The aftermath of the Male Revolt led to emancipation of slaves in Brazil many of which opted to return to Africa. In 1851, a pioneer group of 60 freed slaves chartered a ship for the then equivalent of $4000 to return to Badagry. These returnees became known as Aguda which by the 1880s constituted almost 10% of the population of Lagos. Others eventually joined the return to Lagos; the Amaro from Cuba and Saro from the Caribbean via Sierra Leone.

“On 21 April 1863, John Hawley Glover was appointed administrator of the government of Lagos Colony, he remained there till 1872. Glover formed the nucleus of present-day Nigeria’s Army and Police with 10 Hausa runaway slaves on 1 June 1863. The group was known as Glover’s Hausas or ‘Glover’s Forty Thieves’. Glover went to great lengths to develop bonds of personal loyalty with the Armed Hausas. He personally trained, commanded, and chose his successors, ensuring their loyalty. In return for their loyalty, Glover rewarded his troops with land and dwellings. He raised their pay and provided them with smart uniforms that broadcast their status of free men and agents of the British colonial government.”

Who are then the original Lagosians?

The Aworis or Binis or even the descendants of Glover’s Hausas, Agudas, Amaros or even Saros?

How do we situate the millions of Igbos in Lagos that arguably constitute one third of the population of Lagos? What about the Ago Awusa that were located between Epe and Itokin from where Madam Tinubu’s fifth husband Momoh Bukar hailed from before that Hausa camp was resettled in Alausa in present-day Ikeja?

Anyway the main grouse of Omo Eko Pataki is that; “the Governor of Lagos State, Mr Babajide Sanwo-Olu; his deputy, Dr Obafemi Hamzat, and many top political office holders in the state are not natives of Lagos State”.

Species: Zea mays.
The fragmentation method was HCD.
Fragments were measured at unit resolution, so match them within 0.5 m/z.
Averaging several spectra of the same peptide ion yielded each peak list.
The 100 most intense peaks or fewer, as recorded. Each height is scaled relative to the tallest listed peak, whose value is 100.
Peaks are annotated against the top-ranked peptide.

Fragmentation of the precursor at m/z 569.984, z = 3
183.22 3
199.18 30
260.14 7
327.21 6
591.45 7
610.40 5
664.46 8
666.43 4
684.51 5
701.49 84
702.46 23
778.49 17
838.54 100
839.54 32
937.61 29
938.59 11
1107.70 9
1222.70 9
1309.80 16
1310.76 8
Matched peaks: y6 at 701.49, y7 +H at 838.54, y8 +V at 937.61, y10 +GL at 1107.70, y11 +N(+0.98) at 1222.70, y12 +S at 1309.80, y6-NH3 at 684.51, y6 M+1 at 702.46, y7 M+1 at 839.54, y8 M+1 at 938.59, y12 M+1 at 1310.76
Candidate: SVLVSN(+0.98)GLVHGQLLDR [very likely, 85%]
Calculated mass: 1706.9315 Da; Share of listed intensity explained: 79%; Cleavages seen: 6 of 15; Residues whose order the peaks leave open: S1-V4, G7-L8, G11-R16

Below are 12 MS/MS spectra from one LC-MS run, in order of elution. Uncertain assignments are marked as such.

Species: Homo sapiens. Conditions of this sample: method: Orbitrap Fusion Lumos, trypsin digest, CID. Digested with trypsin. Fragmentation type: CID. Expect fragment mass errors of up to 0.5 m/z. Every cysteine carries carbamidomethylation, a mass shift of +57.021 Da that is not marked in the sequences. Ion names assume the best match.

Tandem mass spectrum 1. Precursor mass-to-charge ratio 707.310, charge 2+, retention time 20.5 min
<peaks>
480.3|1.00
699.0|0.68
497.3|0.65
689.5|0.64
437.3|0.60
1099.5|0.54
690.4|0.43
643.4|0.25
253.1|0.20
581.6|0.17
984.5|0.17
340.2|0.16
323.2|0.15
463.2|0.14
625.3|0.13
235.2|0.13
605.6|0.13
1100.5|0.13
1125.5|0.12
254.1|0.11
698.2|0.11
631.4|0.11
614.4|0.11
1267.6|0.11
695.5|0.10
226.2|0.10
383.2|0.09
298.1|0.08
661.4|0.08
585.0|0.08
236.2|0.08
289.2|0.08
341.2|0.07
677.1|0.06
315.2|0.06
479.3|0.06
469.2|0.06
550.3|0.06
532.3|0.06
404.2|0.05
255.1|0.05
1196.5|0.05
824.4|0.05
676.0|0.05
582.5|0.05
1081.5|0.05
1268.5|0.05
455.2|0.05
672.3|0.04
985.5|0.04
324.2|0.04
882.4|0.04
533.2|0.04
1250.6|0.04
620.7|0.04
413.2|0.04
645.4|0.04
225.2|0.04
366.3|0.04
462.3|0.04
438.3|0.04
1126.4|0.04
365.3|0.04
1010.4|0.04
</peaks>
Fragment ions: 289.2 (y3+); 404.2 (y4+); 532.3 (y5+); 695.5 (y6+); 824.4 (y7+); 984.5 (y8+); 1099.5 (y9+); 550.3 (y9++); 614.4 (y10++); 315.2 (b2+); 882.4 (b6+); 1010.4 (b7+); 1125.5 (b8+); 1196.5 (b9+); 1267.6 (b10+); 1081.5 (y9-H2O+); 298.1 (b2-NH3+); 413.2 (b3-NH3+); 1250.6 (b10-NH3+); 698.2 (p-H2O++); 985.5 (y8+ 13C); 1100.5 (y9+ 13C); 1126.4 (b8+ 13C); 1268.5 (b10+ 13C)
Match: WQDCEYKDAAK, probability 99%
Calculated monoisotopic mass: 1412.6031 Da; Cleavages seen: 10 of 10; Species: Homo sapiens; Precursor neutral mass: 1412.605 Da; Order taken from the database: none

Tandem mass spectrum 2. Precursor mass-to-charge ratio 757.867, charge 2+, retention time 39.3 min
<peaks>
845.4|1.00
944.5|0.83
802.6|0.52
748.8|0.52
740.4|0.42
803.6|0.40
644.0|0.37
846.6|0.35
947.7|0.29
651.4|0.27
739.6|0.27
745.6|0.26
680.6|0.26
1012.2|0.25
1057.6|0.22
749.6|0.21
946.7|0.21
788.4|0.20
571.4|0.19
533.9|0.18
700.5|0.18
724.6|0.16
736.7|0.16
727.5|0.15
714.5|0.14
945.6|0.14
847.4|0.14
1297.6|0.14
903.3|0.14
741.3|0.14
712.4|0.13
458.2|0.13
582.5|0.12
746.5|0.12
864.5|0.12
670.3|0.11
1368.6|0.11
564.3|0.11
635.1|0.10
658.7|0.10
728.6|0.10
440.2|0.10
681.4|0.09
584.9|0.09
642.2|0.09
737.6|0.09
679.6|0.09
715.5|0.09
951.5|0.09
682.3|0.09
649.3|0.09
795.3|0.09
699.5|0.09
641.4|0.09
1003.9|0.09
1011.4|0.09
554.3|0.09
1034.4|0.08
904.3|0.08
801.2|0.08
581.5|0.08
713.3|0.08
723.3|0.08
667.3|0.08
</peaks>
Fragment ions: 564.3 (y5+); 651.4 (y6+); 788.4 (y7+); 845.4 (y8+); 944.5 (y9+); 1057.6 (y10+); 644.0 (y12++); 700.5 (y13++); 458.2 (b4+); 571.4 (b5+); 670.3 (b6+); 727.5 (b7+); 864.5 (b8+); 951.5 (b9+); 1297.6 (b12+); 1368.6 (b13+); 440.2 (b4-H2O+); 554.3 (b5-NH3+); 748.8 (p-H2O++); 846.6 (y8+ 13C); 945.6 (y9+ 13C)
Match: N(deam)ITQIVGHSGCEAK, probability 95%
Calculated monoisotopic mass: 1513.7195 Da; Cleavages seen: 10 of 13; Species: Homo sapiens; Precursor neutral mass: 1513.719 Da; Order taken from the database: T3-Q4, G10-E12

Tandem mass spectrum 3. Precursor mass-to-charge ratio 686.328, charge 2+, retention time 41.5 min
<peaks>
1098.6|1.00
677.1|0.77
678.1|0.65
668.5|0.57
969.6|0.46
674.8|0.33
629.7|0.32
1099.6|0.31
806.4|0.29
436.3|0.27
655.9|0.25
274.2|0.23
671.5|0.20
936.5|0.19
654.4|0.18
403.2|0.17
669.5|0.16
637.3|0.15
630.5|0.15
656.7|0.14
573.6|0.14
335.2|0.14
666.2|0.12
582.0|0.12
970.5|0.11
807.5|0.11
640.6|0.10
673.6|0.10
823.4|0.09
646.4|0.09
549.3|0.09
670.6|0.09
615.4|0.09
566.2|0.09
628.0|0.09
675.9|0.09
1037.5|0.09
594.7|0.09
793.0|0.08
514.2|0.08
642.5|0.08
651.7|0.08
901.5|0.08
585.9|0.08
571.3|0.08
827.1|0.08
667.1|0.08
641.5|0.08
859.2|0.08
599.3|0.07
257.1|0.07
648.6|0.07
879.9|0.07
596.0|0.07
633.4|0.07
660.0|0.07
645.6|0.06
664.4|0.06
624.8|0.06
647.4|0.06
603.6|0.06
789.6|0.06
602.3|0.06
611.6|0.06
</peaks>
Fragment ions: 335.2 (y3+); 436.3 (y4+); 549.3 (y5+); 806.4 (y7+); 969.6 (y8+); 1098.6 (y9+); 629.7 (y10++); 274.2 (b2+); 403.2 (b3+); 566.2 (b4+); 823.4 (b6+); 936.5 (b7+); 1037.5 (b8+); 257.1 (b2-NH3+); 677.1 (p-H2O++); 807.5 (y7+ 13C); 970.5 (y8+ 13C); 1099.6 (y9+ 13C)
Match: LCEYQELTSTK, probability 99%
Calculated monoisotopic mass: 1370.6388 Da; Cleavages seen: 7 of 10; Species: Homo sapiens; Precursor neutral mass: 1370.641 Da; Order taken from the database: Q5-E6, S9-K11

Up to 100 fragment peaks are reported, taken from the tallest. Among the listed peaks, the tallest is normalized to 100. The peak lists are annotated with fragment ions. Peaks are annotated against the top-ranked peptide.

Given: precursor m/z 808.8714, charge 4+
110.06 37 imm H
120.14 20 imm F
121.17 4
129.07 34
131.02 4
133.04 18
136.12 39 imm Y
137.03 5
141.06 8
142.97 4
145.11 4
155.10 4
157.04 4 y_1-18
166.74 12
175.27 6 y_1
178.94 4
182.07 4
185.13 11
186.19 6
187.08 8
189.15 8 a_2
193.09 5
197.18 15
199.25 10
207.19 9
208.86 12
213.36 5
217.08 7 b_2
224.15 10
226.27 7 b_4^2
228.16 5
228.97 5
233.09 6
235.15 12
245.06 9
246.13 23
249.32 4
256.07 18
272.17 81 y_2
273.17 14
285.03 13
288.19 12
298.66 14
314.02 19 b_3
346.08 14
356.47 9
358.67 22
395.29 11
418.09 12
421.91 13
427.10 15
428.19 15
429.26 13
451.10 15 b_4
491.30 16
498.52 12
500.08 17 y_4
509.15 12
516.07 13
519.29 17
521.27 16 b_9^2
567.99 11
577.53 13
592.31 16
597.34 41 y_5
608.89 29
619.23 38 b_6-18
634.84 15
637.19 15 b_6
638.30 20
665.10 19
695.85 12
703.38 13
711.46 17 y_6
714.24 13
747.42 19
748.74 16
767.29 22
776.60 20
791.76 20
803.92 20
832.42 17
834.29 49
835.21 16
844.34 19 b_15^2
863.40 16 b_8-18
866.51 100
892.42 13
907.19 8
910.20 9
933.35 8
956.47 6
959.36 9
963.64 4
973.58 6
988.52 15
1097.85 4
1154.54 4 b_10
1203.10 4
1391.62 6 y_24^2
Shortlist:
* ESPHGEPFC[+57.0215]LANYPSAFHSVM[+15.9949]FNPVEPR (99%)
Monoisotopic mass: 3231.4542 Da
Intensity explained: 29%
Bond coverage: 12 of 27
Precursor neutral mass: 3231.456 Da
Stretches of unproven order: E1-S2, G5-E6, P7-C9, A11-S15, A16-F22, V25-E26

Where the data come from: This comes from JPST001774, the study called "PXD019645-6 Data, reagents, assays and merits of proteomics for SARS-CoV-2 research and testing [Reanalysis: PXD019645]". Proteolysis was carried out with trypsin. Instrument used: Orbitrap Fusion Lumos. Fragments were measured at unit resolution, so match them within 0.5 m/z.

They further contend that ”the senators representing the state at the National Assembly – Oluremi Tinubu and Solomon Adeola; Speaker of the state House of Assembly, Mudashiru Obasa; the Secretary to the State Government, Mrs Folasade Jaji; and the Head of Service, Hakeem Muri-Okunola, are also not from the state” also that the “legendary accommodating openness” that Lagos State is known for was becoming a curse, noting however that they would no longer watch the state become “a no-man’s-land” The forum also claims “Lagosians are now reduced to almost “second-class citizens on their native soil”
For me the fundamental issue at stake is; The Tragedy of the Commons which is described by Garrett Hardin in 1968 as “All human relationships involve give and take, all such relationships breakdown when one or more parties do too much taking and not giving” Apologies to the Gbaygi of FCT.

“Isale Eko translates to ‘bottom of Eko’, was so named because of its location south of the area called ‘Eko’ (later called Lagos). Isale Eko started as the home of Aromire, a pepper farmer who was one of the sons of Olofin, an Awori settler, who was the chief of Iddo Island and the first Idejo (landowner) of Lagos Island. Aromire’s farm settlement, which was the first home of the inhabitants of Isale Eko, is today known as ‘Iga Idunganran’ (The Pepper Palace), the palace of the Oba of Lagos.” It was from this palatial surroundings the Oba of Lagos in 2015 threatened to sink the Igbo if they voted contrary to his political preference.

Unfortunately the joke is now on him as the Omo Eko Pataki under his royal nose are today poking their fingers at “the abberation which emerged since 1999”